Sunday, November 12, 2006

Bitter Bittersweet

Yesterday I came across a nice amount of bittersweet plants, out along the forest edge. The orange and red berries on twisting vines make for a pretty seasonal decoration. It was only after I cut a few vines and got them back to the cabin that I realized my find was the non-native and invasive oriental bittersweet plant, not the rarer American bittersweet.

The most noticeable difference between the two plants is how the berries are located on the plant. As you can see in my picture of the oriental bittersweet, the berries are located all along the stems. In the American bittersweet, the berries are only at the end of each stem. The leaf shapes are also a bit different, but since the leaves are off by November, that isn't much help. The berries of this plant are still pretty, and I've placed a few stems on the outside of the cabin.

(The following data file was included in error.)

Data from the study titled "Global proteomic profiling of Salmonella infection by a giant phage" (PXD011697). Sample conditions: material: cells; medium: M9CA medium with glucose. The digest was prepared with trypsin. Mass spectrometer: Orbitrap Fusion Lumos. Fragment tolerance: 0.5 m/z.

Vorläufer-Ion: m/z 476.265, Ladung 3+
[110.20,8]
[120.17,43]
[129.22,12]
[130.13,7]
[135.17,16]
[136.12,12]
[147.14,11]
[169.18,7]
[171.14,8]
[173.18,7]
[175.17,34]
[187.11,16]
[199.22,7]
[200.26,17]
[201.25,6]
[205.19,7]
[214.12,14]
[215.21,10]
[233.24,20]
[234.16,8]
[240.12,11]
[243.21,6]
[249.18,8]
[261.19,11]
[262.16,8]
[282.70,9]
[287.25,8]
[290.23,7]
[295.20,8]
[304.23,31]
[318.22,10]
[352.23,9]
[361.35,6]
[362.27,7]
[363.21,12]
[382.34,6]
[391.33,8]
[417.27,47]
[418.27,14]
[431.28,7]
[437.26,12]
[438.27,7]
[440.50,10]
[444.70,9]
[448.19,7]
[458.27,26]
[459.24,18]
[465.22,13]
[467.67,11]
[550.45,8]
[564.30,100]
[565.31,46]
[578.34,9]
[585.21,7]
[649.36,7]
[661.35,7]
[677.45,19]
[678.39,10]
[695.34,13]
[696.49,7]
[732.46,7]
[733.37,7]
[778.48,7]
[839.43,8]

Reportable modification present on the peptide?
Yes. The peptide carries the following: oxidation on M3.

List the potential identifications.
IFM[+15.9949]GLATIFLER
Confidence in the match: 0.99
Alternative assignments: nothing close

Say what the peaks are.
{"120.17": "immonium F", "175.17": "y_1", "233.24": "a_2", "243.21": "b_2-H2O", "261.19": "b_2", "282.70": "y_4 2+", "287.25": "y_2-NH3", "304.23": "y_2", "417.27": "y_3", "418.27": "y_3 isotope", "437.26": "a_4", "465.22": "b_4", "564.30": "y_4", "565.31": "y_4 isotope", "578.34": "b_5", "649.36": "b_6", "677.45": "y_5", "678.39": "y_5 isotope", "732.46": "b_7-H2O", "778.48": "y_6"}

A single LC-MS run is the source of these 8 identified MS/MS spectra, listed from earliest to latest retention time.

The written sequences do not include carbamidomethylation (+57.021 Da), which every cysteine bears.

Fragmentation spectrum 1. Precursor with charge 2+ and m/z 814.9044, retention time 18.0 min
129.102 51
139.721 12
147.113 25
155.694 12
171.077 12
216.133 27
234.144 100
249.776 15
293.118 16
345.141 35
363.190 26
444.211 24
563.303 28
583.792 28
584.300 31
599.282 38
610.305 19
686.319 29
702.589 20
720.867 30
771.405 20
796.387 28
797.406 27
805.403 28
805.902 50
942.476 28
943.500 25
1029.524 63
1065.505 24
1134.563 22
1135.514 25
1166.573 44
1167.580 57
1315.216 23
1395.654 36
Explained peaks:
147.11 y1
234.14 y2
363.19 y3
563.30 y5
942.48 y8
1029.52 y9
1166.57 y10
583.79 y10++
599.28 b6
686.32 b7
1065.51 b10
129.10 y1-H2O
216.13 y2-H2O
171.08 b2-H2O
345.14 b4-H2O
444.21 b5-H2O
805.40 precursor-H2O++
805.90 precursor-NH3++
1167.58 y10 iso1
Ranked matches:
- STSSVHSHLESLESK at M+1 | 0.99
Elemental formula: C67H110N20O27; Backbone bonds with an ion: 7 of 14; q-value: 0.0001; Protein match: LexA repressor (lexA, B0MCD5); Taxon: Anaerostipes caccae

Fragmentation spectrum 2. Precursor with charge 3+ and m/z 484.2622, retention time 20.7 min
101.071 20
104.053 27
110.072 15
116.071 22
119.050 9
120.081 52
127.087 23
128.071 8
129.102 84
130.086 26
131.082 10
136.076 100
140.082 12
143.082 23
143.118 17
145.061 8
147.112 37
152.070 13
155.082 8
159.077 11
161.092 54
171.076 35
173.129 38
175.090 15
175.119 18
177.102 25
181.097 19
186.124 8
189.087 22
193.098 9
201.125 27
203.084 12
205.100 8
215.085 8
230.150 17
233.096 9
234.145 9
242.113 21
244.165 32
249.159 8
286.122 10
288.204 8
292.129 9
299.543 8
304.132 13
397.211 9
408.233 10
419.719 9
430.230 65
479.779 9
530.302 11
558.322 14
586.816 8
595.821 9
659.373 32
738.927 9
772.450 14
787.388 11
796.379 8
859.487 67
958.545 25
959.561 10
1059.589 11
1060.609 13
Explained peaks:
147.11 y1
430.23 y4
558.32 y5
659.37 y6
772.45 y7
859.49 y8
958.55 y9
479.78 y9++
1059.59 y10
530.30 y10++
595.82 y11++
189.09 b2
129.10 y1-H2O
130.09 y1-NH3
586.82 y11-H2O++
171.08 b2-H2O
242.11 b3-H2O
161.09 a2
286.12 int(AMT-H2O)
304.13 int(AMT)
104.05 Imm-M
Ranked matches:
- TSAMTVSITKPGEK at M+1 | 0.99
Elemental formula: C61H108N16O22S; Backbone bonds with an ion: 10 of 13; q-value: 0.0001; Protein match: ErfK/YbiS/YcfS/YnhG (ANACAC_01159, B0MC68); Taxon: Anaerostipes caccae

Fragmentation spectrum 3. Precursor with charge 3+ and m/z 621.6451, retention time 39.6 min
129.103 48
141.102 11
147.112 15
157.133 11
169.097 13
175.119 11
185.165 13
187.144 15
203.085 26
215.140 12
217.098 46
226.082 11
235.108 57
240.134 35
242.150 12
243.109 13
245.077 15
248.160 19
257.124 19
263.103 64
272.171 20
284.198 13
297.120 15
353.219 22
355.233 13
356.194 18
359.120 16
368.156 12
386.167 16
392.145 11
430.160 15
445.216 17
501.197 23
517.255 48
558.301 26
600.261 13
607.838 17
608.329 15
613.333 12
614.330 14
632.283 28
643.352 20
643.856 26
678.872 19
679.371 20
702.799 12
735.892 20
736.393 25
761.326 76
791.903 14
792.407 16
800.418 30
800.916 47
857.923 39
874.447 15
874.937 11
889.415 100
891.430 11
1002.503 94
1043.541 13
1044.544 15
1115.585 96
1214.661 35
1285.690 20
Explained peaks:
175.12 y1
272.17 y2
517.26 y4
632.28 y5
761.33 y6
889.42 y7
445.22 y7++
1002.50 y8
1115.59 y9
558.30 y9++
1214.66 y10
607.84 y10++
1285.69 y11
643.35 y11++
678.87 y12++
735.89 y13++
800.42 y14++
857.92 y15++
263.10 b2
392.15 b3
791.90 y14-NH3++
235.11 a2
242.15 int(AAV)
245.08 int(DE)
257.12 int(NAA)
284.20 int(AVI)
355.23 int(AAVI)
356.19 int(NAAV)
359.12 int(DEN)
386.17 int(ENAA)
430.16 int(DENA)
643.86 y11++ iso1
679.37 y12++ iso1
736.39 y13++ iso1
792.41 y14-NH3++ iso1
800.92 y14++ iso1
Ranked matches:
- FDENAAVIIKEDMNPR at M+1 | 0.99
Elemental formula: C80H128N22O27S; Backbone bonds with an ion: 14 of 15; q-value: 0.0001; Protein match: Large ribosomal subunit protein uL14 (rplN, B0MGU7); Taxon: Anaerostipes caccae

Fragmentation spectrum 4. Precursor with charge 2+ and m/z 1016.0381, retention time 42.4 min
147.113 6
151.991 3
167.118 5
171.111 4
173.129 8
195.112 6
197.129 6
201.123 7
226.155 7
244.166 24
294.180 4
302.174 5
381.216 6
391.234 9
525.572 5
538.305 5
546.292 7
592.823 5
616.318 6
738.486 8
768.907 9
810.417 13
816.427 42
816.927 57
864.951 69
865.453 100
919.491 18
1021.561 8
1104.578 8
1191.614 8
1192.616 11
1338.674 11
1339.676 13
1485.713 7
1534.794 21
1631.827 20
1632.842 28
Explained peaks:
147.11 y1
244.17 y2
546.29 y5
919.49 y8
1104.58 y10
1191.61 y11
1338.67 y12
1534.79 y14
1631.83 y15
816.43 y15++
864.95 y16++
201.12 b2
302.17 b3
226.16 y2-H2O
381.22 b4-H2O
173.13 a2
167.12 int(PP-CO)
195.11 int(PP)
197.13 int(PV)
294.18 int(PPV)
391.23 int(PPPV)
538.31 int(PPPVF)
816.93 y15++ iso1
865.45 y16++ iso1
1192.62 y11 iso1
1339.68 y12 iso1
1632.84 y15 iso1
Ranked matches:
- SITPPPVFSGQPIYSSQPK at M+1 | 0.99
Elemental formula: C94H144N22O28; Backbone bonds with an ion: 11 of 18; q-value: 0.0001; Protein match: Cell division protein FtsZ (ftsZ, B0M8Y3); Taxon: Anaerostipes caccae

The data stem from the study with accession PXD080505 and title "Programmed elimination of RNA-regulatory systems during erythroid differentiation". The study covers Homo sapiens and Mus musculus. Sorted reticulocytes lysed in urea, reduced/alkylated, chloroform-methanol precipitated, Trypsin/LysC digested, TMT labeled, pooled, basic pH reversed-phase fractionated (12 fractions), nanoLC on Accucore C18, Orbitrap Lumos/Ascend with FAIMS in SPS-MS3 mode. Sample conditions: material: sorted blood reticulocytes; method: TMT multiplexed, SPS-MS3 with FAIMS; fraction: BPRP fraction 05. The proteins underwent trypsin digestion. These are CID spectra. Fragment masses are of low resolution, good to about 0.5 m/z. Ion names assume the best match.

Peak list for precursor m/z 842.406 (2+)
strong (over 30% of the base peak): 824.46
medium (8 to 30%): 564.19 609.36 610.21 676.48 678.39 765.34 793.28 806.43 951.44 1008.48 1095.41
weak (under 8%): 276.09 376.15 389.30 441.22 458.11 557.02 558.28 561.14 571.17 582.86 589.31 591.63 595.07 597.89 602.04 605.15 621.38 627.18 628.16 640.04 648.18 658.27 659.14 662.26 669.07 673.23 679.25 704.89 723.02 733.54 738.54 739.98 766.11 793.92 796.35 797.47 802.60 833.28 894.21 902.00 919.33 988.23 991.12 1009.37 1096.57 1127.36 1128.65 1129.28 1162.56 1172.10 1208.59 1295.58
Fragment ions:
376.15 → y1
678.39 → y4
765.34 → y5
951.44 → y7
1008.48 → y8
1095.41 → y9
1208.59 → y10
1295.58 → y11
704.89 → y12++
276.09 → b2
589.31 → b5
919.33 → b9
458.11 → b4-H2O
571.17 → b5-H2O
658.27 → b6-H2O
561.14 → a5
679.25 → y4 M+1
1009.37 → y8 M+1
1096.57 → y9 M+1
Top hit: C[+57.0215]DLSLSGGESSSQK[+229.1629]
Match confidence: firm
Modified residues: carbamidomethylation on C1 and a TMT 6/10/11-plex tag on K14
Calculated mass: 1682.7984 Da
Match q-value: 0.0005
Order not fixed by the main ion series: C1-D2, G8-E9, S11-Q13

More leaves came off the trees last evening, so that this morning the forest looks like winter. Last evening was unusually warm. It felt moist ahead of the rain I'm getting this morning. I stood outside, long after dark, enjoying the feel of the warmth. Leaves dropped around me like the raindrops that would soon fall. There was no breeze to bring them down. It was simply time, and they fell. It sounded a bit like sprinkles of rain.

This morning, the rain is a cold one, and the leaves are ankle deep around me. Winter is not yet here, but it's getting close.

3 comments:

Lynne said...

I didn't know there were two varieties of bittersweet. I have it on a trellis in my yard. I'll have to check to see what kind I have. Either way, it is pretty.

pablo said...

We have some bittersweet in my woods, but the fruits are so high in the treetops that I cannot see them well enuf to identify which kind we have.

Carolyn H said...

Lynne and Pablo,

I knew there was an invasive species of bittersweet, but had no idea that my bittersweet was the bad kind until I did some checking. It's a bit upsetting to find out that even a few miles from any lawn, this invasive species that is sold in many nurseries has, in fact, invaded my woods.